Minimum Wage Hike
Bosses hate it, workers scrape by
by Jessica Hirst
When minimum wage rose 45 cents at the beginning of this year, Jerry James knew that while the increase wouldn’t allow his family to get ahead, it would at least give them a leg up with rising costs.
“It’s good,” James said. “But with the cost of food, it sort of weighs itself out.” James and his wife, both clerks at the Neighborhood Deli & Market in Whiteaker, support two children on their minimum wage jobs.
Even with the wage increase, James said that living on what they both make isn’t easy. “You have to do anything else you can to get by,” James said. In his case, he does a little tattooing on the side. “It doesn’t seem to work with just one job,” he said.
On Jan. 1, Oregon’s minimum wage increased from $7.95 to $8.40. Each year, as mandated by Measure 25, Oregon’s minimum wage increases in proportion to inflation. The increase reflects the cost of living as defined by the August Consumer Price Index (CPI), which jumped 5.4 percent between 2007 and 2008. Measure 25 was approved by voters in 2002, passing by a narrow 2 percent margin.
Oregon currently has the second-highest minimum wage in the nation, 15 cents behind Washington state. The federal minimum wage is $6.55.
The 2009 wage increase will allow full-time minimum wage workers to increase their annual income from $16,536 to $17,472, an extra $936 a year. Still, the extra $3.60 a day might not be enough to keep up with the rising cost of food. Last fall, the Oregon Center for Public Policy (OCPP) reported that in the 12-month period ending last August, the cost of food and gas rose more quickly than the average cost of goods and services reflected by the CPI.
The OCPP estimated that during that period, the price of food rose 7.5 percent and the cost of fuel 36 percent. “Many Oregonians are hurting from rising food and gas prices, but the pain is greater for low-income workers,” said OCPP policy analyst Michael Leachman. “A larger share of low-income workers’ overall spending goes to cover these two necessities, compared to the spending of better-paid workers.”
The price of gas has declined since last year, but it doesn’t necessarily bring peace of mind to low-wage workers. “The price is down, but you never know when it’s going to go back up,” said James.
Glenda Carroll, a full-time employee at The Salvation Army, paused long enough from hanging clothes on racks to reflect on this year’s wage increase. “Of course, we think it’s wonderful. Anything extra will help,” she said. “But then, how much are you really left with when they’re done taking out taxes?” she added.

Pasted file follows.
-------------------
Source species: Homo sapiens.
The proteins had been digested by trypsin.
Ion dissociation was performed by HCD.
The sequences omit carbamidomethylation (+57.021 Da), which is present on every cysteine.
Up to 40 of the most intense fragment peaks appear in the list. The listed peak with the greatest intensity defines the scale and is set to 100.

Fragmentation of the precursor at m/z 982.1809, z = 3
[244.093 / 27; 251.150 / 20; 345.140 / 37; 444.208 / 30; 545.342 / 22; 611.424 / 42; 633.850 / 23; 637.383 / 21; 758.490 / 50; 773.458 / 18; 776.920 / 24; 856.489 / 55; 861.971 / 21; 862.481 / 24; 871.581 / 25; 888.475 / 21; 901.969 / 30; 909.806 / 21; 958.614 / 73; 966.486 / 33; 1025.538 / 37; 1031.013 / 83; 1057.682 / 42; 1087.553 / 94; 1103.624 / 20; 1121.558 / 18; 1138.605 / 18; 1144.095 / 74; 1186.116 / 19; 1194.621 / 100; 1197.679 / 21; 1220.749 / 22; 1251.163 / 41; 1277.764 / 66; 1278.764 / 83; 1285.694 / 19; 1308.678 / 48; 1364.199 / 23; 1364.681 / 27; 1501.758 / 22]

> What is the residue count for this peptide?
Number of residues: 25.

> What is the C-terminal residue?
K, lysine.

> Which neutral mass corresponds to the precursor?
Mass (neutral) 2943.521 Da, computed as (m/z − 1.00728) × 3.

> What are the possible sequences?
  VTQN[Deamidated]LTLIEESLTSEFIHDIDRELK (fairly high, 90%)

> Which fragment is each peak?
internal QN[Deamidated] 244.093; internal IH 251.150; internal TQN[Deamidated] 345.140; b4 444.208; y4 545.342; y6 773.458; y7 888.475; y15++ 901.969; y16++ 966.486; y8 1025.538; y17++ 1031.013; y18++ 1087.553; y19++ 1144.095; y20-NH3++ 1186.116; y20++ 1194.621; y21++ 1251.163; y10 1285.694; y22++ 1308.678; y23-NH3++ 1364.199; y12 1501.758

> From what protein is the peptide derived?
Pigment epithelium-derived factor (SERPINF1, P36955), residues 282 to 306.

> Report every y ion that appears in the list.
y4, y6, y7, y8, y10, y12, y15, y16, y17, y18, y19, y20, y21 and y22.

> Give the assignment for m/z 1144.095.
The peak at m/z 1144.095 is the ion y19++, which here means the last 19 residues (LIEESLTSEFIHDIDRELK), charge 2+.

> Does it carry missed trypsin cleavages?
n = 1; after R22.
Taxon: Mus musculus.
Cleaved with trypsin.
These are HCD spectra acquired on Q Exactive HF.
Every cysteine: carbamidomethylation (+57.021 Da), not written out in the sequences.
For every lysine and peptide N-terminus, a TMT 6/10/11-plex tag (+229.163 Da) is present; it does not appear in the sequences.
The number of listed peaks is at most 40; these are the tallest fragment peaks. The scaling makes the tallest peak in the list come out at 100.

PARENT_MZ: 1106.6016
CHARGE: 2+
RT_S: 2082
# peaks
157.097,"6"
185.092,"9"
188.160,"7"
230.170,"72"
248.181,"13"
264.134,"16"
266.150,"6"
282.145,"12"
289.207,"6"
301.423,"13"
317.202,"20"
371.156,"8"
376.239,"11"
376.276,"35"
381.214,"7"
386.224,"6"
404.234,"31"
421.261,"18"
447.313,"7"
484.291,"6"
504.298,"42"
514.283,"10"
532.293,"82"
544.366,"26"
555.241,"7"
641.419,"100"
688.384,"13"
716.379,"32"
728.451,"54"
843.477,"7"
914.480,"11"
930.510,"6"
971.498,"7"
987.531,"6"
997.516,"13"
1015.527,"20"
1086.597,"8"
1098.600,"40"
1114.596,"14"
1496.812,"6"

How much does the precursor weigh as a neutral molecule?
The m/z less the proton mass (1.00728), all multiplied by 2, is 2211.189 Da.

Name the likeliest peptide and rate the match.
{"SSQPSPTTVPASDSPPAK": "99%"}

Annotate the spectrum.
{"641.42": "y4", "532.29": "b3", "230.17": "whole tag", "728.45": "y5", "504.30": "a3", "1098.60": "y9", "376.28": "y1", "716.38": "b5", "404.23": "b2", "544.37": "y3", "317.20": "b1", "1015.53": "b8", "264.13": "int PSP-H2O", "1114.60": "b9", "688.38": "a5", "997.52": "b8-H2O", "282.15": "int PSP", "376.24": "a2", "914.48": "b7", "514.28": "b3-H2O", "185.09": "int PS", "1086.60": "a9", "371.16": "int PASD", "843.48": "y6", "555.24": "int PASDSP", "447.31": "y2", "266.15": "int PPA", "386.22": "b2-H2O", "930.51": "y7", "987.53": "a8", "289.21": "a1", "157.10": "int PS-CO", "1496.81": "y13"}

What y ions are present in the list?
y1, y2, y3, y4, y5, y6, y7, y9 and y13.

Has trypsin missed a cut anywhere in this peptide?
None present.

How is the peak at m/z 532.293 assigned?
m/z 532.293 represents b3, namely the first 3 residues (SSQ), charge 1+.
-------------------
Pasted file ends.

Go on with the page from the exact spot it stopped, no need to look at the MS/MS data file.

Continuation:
Another worker, a cashier at Adult Shop who declined to be named, said that she makes “just over” minimum wage, and that she received a 25-cent-per-hour raise at the beginning of the year. She said that while she welcomes the raise, it’s still “difficult” to live on what she makes. “I rent a room for $250 a month, and I’m still $6,000 in debt,” she said.
Although the wage increase helps low-wage workers keep up with inflation, lobbyists for some employers complain that it reduces their profits. Farming and restaurant lobbyists are particularly fervent opponents of Measure 25.
Farming industry lobbyists say that Measure 25 puts Oregon’s farms at a competitive disadvantage with other states. They also say that the formula for calculating Oregon’s minimum wage increase doesn’t take into account the lower cost of living in rural areas.
The farming industry also contends that agricultural goods, unlike other products, can’t be priced highly enough to compensate for the increased wages.
Lobbyists from the Oregon Restaurant Association (ORA) say that the yearly wage increase threatens jobs. The ORA has announced that it will push the 2009 legislature to end the automatic, CPI-based increase. The ORA also argues that the state’s formula for increasing minimum wage should account for tipping, which it currently does not.
But the Center for Public Policy contends that claims by the employer lobbyists don’t match reality. OCPP says that Oregon’s restaurant and farming industries have flourished since 2002, when Measure 25 passed. From 2002 through this year, Leachman said, the number of restaurant jobs in Oregon has grown by nearly 21 percent — more than double the state’s overall non-farm job growth rate.
Oregon’s net farm income nearly tripled from 2002 through 2007, growing faster than national farm profits over the same period, Leachman said.
Stories in the mainstream press, including The Register-Guard and local TV news, have focused almost entirely on complaints from bosses, not minimum wage workers struggling to survive.
But Leachman points out the need for workers to keep up with inflation. “The lowest-paid workers would be much worse off without the (wage hike),” he said. “We should be thankful that Oregon is a national leader in raising the floor on wages.”